5 Chapter three, "The Goat, the Patriarch, and other Trujillos: Condemning or Abetting Dictatorship?" studies the complex image of the dictator. Did novels about Trujillo such as The Autumn of the Patriarch condemn or abet his dictatorship? The author examines well-known novels about Trujillo such as Mario Vargas Llosa's The Feast of the Goat and Julia Alvarez's In the Time of the Butterflies, as well as those of lesser-known writers such as Manuel Vásquez Montalbán's Galíndez, a novel about a Spanish Republican who denounced Trujillo and was assassinated by him; and the Chilean Enrique Lafourcade's King Ahab's Feast. Other novels with strong suggestions that refer to Rafael Trujillo are also studied.

6 Chapter four, "The Novel as History/ Historical Documents as Fiction," examines the close relationship between history and fiction in two novels, Galíndez and King Ahab's Feast, where Trujillo becomes a secondary actor, a shadow in the lives of all Dominicans and particularly in that of Jesú#xFA;s Galíndez, one of his most famous victims. It also studies the role of his court favorite and surrogate, Joaquín Balaguer, as well as that of other acolytes who appear in the novel They Forged the Signature of God and several other works.

7 Chapter five, "Women, Class Resentments, and the Politics of Revenge," focuses on Trujillo's relations with women and the connection between his government and social struggle as it appears in works such as In the Time of the Butterflies. The author states that the only kind of relationship the dictator had with women was through submission, rape, and torture. In addition, it analyzes Trujillo's denial of his black heritage, and the cruel, gruesome revenge that he took on his opponents, particularly through the abuse of women's bodies. We read how he spent his life bragging about his Spanish lineage when he was in fact the son of a mulatto woman. We also witness how Trujillo punished harshly any kind of criticism of his regime through torture, maiming, and murder. The second section of the chapter deconstructs the phallocentric discourse of some authors and their veiled admiration for the sexual exploits of the Dominican playboy Porfirio Rubirosa and the Trujillo clan.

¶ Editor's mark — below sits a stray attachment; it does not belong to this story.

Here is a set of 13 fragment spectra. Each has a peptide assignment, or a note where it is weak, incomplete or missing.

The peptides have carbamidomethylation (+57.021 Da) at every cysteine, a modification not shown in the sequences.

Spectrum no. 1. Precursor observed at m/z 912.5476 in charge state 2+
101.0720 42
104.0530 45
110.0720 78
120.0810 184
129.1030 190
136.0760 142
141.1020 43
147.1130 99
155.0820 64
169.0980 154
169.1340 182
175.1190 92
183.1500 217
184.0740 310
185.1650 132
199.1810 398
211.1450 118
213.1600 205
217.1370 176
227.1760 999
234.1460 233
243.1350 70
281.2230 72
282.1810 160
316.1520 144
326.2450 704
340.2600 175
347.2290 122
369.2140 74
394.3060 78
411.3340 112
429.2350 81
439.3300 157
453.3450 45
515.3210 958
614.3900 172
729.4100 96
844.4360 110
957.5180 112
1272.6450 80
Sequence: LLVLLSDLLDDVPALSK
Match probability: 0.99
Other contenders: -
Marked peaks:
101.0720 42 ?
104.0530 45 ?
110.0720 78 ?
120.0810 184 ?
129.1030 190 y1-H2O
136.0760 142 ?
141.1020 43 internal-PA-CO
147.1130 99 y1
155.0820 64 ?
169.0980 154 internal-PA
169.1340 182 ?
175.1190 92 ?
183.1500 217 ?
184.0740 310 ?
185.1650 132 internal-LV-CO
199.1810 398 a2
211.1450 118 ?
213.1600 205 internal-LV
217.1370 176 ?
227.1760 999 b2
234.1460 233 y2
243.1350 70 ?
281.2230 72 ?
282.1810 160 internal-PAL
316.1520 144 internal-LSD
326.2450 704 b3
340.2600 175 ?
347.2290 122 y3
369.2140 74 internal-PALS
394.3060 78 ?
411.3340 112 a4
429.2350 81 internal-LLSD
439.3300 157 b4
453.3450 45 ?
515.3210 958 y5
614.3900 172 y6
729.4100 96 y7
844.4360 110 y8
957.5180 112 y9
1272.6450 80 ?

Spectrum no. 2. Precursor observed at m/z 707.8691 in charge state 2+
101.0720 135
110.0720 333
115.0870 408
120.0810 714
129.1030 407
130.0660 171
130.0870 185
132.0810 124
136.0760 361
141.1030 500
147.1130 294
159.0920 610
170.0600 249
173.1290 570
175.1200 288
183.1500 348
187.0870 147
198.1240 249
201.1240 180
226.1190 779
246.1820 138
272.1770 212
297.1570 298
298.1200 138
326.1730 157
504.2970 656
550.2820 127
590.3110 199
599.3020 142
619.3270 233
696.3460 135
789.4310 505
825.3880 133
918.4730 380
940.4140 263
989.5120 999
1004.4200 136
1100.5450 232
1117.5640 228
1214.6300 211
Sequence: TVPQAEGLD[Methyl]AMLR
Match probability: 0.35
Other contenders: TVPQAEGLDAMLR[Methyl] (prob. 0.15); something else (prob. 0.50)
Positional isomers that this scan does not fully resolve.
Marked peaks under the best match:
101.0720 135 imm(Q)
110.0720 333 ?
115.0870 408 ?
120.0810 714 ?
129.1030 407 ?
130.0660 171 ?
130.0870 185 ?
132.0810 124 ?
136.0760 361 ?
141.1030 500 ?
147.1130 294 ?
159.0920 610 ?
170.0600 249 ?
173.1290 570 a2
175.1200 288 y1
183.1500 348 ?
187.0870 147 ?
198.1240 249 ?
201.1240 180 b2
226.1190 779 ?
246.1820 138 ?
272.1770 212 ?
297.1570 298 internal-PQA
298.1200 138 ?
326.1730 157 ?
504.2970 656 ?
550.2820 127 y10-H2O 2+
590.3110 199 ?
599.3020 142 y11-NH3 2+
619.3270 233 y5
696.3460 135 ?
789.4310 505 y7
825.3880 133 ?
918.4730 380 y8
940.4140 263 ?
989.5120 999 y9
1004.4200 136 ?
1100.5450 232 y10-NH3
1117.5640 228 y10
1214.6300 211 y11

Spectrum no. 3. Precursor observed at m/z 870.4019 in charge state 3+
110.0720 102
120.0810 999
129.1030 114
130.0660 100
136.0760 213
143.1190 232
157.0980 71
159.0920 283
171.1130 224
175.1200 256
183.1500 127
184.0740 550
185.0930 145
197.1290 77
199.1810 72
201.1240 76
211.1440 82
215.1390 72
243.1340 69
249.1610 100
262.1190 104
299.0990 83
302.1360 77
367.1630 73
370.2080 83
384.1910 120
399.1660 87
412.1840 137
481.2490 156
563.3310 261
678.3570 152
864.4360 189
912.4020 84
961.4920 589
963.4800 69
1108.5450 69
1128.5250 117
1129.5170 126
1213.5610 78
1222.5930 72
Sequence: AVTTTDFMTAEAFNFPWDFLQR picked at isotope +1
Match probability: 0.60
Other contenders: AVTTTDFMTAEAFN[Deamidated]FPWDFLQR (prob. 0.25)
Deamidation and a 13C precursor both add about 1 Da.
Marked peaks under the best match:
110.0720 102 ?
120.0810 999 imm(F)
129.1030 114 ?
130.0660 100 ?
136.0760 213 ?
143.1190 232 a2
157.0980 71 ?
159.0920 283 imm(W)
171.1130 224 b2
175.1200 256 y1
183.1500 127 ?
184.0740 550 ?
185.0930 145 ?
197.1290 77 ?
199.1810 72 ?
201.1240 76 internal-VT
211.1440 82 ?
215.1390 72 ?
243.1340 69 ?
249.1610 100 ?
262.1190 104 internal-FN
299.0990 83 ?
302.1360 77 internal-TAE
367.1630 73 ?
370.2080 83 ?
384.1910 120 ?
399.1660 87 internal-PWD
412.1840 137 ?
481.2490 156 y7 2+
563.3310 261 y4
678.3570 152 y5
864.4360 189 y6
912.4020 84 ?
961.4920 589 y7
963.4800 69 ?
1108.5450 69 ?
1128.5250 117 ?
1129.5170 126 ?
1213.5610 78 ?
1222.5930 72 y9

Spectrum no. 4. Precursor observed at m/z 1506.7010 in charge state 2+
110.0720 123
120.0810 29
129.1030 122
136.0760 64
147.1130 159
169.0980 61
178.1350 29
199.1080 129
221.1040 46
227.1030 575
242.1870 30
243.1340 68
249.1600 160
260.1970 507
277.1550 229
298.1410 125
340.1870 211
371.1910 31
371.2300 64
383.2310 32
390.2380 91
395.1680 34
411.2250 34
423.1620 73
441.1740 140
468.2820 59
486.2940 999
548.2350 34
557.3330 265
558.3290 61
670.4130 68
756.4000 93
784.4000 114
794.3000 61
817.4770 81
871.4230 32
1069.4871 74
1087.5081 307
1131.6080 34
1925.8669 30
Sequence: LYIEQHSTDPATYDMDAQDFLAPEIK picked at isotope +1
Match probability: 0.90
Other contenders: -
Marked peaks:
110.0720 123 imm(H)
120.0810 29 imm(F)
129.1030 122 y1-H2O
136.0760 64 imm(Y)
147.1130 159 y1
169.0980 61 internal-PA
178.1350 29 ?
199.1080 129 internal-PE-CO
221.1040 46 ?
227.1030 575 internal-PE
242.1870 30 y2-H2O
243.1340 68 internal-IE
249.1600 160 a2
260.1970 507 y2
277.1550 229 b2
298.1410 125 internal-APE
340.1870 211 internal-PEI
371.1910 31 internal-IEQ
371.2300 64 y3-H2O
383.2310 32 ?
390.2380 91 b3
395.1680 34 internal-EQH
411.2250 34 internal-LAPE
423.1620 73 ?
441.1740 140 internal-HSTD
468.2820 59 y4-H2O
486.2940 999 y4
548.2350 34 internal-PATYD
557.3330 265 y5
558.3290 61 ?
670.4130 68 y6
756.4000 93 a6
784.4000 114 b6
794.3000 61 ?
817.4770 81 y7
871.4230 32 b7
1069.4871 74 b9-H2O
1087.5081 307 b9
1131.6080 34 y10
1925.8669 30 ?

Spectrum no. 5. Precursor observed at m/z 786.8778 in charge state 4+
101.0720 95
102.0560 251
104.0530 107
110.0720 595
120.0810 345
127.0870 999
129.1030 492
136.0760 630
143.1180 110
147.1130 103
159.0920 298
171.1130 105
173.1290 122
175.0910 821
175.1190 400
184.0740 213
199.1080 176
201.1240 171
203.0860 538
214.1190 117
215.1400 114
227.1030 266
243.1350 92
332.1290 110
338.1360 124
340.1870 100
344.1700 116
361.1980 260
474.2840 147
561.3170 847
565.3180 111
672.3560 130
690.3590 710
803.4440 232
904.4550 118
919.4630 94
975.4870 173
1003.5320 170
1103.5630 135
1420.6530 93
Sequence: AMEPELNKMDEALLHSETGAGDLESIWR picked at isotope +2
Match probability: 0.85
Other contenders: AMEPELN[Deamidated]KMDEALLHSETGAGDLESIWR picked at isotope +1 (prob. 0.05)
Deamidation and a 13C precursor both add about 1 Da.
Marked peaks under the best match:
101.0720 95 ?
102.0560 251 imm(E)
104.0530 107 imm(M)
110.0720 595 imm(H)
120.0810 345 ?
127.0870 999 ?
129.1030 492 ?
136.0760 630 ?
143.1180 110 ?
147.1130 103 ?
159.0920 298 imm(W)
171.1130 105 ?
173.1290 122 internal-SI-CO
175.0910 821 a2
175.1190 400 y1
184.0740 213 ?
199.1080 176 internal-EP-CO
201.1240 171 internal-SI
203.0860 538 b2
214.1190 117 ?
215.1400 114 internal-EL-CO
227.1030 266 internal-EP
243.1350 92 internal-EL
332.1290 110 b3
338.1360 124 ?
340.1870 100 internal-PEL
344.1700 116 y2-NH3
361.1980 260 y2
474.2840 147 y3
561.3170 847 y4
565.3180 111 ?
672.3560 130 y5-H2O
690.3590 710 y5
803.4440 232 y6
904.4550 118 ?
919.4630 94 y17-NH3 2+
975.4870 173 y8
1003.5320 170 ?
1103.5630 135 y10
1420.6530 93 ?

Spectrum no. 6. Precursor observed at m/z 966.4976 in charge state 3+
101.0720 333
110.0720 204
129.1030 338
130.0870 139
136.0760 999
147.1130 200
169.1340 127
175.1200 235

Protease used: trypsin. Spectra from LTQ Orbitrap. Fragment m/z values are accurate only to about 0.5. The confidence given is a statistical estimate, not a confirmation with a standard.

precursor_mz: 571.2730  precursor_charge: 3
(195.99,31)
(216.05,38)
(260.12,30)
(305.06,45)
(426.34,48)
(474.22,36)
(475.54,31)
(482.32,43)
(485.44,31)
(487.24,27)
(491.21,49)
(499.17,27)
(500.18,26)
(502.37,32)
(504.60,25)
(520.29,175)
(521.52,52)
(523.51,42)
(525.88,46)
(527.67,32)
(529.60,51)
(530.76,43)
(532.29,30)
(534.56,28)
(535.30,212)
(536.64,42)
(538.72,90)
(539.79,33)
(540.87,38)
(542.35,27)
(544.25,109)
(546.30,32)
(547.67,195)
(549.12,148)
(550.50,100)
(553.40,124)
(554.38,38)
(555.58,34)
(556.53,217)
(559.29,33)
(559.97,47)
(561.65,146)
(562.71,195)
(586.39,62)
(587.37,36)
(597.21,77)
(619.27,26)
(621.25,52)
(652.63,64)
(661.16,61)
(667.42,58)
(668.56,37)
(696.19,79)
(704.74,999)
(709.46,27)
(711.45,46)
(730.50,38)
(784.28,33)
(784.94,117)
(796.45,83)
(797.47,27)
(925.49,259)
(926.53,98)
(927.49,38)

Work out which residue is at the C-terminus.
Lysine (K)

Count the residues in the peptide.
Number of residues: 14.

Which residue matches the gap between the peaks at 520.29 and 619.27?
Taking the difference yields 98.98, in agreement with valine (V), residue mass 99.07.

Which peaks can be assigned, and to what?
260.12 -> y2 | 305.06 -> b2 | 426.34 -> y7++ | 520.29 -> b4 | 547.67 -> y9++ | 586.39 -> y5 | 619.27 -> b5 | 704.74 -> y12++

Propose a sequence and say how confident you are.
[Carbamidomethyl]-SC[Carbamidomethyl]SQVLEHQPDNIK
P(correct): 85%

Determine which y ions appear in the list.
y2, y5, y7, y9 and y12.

8 Chapter six, "After Trujillo: The Ideologeme of the Leftist Militant and the Collapse of the Left," studies Trujillo's legacy of terror in several novels and testimonials. It is not without surprise that the reader finds out that one of Trujillo's acolytes, Joaquín Ballaguer, was elected as his successor. Ignacio López-Calvo quotes several possible causes for Trujillo's downfall as it appears in what he calls the Trujillato narratives: 1) the assassination of the Mirabal sisters, 2) the assassination of Galíndez, 3) the assassination of Gerald Murphy, an American pilot, and 4) the loss of the dictator's usefulness to the United States. The chapter also analyzes the demythification of the leftists who led the resistance against Trujillo and the treatment of homosexuality by Dominican authors.

9 The conclusion is an in-depth analysis of the Trujillo or Trujillato, a paradoxical, horrific, and theatrically grotesque regime propped up by the United States. Trujillo and God offers an insightful and shocking look at one of the worst examples of dictatorship in Spanish America. It is a valuable contribution to our understanding of the causes and effects of Rafael Trujillo's regime.